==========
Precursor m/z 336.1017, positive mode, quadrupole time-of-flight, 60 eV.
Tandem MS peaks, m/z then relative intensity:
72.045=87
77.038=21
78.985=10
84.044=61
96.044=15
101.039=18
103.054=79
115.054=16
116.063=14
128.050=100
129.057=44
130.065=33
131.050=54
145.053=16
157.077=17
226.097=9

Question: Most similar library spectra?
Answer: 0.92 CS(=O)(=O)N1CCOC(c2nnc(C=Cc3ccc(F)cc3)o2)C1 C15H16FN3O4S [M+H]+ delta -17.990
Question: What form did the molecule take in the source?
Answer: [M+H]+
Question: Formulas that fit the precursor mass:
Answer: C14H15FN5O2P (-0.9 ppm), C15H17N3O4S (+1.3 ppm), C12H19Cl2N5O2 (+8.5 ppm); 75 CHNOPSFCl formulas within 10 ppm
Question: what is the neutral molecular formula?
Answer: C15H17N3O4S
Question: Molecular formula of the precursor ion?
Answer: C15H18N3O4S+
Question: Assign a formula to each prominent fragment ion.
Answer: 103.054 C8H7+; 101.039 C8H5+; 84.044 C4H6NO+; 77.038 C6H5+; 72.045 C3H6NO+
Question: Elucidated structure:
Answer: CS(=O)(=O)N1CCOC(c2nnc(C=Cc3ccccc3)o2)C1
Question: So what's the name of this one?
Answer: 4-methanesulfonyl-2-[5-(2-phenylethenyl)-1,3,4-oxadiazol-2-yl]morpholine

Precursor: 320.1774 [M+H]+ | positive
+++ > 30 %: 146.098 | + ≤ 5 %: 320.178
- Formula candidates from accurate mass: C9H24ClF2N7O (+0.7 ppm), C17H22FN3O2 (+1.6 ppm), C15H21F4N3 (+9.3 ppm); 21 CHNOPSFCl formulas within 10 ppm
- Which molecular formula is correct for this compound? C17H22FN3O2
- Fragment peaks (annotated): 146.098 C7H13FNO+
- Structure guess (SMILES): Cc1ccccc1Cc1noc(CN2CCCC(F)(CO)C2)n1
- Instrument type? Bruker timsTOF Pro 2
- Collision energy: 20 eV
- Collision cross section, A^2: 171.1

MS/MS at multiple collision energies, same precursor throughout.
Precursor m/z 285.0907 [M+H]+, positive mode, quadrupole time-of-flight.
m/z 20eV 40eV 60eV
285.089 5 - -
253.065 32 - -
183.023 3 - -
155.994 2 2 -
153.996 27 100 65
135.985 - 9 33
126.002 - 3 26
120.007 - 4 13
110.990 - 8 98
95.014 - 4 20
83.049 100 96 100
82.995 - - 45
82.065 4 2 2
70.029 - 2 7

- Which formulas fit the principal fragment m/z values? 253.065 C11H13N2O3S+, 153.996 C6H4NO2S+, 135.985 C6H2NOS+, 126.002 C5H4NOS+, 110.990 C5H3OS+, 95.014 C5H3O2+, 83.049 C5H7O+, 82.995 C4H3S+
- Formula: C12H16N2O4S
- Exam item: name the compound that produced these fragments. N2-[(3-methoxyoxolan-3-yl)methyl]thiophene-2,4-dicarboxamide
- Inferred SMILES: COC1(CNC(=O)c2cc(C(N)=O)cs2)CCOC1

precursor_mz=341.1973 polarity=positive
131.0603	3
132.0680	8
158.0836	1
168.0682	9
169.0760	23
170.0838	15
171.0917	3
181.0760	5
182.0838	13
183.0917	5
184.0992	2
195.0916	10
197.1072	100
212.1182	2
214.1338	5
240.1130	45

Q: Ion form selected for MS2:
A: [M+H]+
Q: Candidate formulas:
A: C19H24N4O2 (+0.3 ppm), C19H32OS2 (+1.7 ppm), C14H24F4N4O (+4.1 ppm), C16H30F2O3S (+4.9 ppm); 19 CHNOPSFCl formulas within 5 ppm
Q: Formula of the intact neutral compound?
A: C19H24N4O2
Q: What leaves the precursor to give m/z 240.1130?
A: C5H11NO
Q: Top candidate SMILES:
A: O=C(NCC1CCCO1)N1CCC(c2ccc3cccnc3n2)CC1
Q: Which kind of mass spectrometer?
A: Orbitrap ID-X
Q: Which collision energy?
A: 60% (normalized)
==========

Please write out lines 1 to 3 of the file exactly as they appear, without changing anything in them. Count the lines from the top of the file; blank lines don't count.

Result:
Precursor m/z 336.1017, positive mode, quadrupole time-of-flight, 60 eV.
Tandem MS peaks, m/z then relative intensity:
72.045=87